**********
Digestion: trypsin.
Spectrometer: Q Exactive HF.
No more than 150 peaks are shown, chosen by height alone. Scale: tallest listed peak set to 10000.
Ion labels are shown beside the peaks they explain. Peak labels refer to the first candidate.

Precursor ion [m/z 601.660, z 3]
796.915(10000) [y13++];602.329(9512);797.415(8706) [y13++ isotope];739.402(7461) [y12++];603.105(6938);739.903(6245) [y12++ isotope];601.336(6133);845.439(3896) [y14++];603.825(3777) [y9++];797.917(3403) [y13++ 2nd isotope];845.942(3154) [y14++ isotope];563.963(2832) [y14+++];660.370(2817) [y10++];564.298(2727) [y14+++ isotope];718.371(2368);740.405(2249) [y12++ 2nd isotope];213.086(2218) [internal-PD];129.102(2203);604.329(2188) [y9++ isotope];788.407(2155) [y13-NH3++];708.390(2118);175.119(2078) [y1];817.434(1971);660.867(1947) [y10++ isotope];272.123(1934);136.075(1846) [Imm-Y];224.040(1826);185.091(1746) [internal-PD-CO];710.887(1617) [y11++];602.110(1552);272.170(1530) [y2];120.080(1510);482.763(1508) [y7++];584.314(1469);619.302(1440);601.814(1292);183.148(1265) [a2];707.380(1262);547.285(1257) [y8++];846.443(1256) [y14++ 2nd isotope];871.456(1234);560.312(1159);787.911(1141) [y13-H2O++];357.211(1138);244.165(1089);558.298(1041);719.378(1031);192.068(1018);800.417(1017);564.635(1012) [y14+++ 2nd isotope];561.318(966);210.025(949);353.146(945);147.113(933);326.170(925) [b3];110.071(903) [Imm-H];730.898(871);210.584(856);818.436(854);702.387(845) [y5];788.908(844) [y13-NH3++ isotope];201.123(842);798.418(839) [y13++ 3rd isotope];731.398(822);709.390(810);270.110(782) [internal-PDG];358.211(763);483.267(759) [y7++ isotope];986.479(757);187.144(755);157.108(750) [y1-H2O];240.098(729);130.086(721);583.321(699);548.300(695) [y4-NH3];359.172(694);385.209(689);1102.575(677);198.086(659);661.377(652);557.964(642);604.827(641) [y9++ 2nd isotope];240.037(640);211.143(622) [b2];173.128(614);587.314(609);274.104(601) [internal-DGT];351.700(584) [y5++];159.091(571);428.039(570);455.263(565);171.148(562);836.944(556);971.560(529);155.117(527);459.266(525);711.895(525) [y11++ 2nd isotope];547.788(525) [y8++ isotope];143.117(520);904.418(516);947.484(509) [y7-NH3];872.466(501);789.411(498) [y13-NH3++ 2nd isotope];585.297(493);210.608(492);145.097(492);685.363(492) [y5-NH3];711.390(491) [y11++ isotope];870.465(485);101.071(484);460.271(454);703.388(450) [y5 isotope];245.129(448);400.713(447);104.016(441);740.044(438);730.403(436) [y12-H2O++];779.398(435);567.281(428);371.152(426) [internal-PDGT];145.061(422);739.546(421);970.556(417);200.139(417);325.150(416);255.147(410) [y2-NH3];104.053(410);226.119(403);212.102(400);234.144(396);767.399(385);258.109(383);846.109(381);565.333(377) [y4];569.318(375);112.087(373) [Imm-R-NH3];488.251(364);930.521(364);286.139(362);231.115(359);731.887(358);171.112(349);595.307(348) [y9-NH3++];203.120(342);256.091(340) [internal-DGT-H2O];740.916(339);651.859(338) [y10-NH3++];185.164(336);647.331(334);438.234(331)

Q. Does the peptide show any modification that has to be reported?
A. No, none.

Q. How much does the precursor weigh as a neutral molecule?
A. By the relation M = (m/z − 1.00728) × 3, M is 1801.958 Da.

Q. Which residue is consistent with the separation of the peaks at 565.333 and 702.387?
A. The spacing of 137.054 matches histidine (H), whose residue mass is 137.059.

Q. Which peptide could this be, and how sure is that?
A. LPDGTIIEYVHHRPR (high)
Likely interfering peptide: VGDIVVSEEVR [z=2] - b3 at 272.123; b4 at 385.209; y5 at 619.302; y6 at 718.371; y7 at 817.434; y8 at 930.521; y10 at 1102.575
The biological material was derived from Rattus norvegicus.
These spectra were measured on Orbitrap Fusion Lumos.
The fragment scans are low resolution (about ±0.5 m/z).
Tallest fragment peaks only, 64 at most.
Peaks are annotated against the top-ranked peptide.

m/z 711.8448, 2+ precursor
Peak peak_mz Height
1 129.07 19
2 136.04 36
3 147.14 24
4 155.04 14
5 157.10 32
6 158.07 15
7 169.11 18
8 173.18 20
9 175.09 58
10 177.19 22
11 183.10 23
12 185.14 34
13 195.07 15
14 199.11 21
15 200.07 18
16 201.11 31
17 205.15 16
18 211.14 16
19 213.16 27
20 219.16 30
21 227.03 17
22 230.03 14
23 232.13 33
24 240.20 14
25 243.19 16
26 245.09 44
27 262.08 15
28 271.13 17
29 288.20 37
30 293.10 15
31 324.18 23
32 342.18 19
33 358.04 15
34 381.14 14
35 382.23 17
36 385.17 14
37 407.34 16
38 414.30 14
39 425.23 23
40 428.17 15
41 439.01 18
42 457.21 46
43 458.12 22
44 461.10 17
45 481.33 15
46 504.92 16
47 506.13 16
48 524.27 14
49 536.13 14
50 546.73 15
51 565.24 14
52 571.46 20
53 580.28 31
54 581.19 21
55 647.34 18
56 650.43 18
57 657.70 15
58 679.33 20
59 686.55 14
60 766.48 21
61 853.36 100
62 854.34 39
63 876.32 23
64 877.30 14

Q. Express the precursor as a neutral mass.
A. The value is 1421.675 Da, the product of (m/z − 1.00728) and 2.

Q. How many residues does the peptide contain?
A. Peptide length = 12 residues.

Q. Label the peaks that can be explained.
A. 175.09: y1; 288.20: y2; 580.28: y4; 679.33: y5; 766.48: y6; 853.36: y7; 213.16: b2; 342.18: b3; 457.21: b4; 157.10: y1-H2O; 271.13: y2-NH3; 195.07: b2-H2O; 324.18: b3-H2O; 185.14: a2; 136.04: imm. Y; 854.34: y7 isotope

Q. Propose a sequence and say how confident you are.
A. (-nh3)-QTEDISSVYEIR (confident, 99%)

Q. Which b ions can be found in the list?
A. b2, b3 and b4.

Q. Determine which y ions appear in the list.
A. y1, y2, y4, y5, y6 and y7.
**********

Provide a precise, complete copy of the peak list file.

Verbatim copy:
Digestion: trypsin.
Spectrometer: Q Exactive HF.
No more than 150 peaks are shown, chosen by height alone. Scale: tallest listed peak set to 10000.
Ion labels are shown beside the peaks they explain. Peak labels refer to the first candidate.

Precursor ion [m/z 601.660, z 3]
796.915(10000) [y13++];602.329(9512);797.415(8706) [y13++ isotope];739.402(7461) [y12++];603.105(6938);739.903(6245) [y12++ isotope];601.336(6133);845.439(3896) [y14++];603.825(3777) [y9++];797.917(3403) [y13++ 2nd isotope];845.942(3154) [y14++ isotope];563.963(2832) [y14+++];660.370(2817) [y10++];564.298(2727) [y14+++ isotope];718.371(2368);740.405(2249) [y12++ 2nd isotope];213.086(2218) [internal-PD];129.102(2203);604.329(2188) [y9++ isotope];788.407(2155) [y13-NH3++];708.390(2118);175.119(2078) [y1];817.434(1971);660.867(1947) [y10++ isotope];272.123(1934);136.075(1846) [Imm-Y];224.040(1826);185.091(1746) [internal-PD-CO];710.887(1617) [y11++];602.110(1552);272.170(1530) [y2];120.080(1510);482.763(1508) [y7++];584.314(1469);619.302(1440);601.814(1292);183.148(1265) [a2];707.380(1262);547.285(1257) [y8++];846.443(1256) [y14++ 2nd isotope];871.456(1234);560.312(1159);787.911(1141) [y13-H2O++];357.211(1138);244.165(1089);558.298(1041);719.378(1031);192.068(1018);800.417(1017);564.635(1012) [y14+++ 2nd isotope];561.318(966);210.025(949);353.146(945);147.113(933);326.170(925) [b3];110.071(903) [Imm-H];730.898(871);210.584(856);818.436(854);702.387(845) [y5];788.908(844) [y13-NH3++ isotope];201.123(842);798.418(839) [y13++ 3rd isotope];731.398(822);709.390(810);270.110(782) [internal-PDG];358.211(763);483.267(759) [y7++ isotope];986.479(757);187.144(755);157.108(750) [y1-H2O];240.098(729);130.086(721);583.321(699);548.300(695) [y4-NH3];359.172(694);385.209(689);1102.575(677);198.086(659);661.377(652);557.964(642);604.827(641) [y9++ 2nd isotope];240.037(640);211.143(622) [b2];173.128(614);587.314(609);274.104(601) [internal-DGT];351.700(584) [y5++];159.091(571);428.039(570);455.263(565);171.148(562);836.944(556);971.560(529);155.117(527);459.266(525);711.895(525) [y11++ 2nd isotope];547.788(525) [y8++ isotope];143.117(520);904.418(516);947.484(509) [y7-NH3];872.466(501);789.411(498) [y13-NH3++ 2nd isotope];585.297(493);210.608(492);145.097(492);685.363(492) [y5-NH3];711.390(491) [y11++ isotope];870.465(485);101.071(484);460.271(454);703.388(450) [y5 isotope];245.129(448);400.713(447);104.016(441);740.044(438);730.403(436) [y12-H2O++];779.398(435);567.281(428);371.152(426) [internal-PDGT];145.061(422);739.546(421);970.556(417);200.139(417);325.150(416);255.147(410) [y2-NH3];104.053(410);226.119(403);212.102(400);234.144(396);767.399(385);258.109(383);846.109(381);565.333(377) [y4];569.318(375);112.087(373) [Imm-R-NH3];488.251(364);930.521(364);286.139(362);231.115(359);731.887(358);171.112(349);595.307(348) [y9-NH3++];203.120(342);256.091(340) [internal-DGT-H2O];740.916(339);651.859(338) [y10-NH3++];185.164(336);647.331(334);438.234(331)

Q. Does the peptide show any modification that has to be reported?
A. No, none.

Q. How much does the precursor weigh as a neutral molecule?
A. By the relation M = (m/z − 1.00728) × 3, M is 1801.958 Da.

Q. Which residue is consistent with the separation of the peaks at 565.333 and 702.387?
A. The spacing of 137.054 matches histidine (H), whose residue mass is 137.059.

Q. Which peptide could this be, and how sure is that?
A. LPDGTIIEYVHHRPR (high)
Likely interfering peptide: VGDIVVSEEVR [z=2] - b3 at 272.123; b4 at 385.209; y5 at 619.302; y6 at 718.371; y7 at 817.434; y8 at 930.521; y10 at 1102.575
The biological material was derived from Rattus norvegicus.
These spectra were measured on Orbitrap Fusion Lumos.
The fragment scans are low resolution (about ±0.5 m/z).
Tallest fragment peaks only, 64 at most.
Peaks are annotated against the top-ranked peptide.

m/z 711.8448, 2+ precursor
Peak peak_mz Height
1 129.07 19
2 136.04 36
3 147.14 24
4 155.04 14
5 157.10 32
6 158.07 15
7 169.11 18
8 173.18 20
9 175.09 58
10 177.19 22
11 183.10 23
12 185.14 34
13 195.07 15
14 199.11 21
15 200.07 18
16 201.11 31
17 205.15 16
18 211.14 16
19 213.16 27
20 219.16 30
21 227.03 17
22 230.03 14
23 232.13 33
24 240.20 14
25 243.19 16
26 245.09 44
27 262.08 15
28 271.13 17
29 288.20 37
30 293.10 15
31 324.18 23
32 342.18 19
33 358.04 15
34 381.14 14
35 382.23 17
36 385.17 14
37 407.34 16
38 414.30 14
39 425.23 23
40 428.17 15
41 439.01 18
42 457.21 46
43 458.12 22
44 461.10 17
45 481.33 15
46 504.92 16
47 506.13 16
48 524.27 14
49 536.13 14
50 546.73 15
51 565.24 14
52 571.46 20
53 580.28 31
54 581.19 21
55 647.34 18
56 650.43 18
57 657.70 15
58 679.33 20
59 686.55 14
60 766.48 21
61 853.36 100
62 854.34 39
63 876.32 23
64 877.30 14

Q. Express the precursor as a neutral mass.
A. The value is 1421.675 Da, the product of (m/z − 1.00728) and 2.

Q. How many residues does the peptide contain?
A. Peptide length = 12 residues.

Q. Label the peaks that can be explained.
A. 175.09: y1; 288.20: y2; 580.28: y4; 679.33: y5; 766.48: y6; 853.36: y7; 213.16: b2; 342.18: b3; 457.21: b4; 157.10: y1-H2O; 271.13: y2-NH3; 195.07: b2-H2O; 324.18: b3-H2O; 185.14: a2; 136.04: imm. Y; 854.34: y7 isotope

Q. Propose a sequence and say how confident you are.
A. (-nh3)-QTEDISSVYEIR (confident, 99%)

Q. Which b ions can be found in the list?
A. b2, b3 and b4.

Q. Determine which y ions appear in the list.
A. y1, y2, y4, y5, y6 and y7.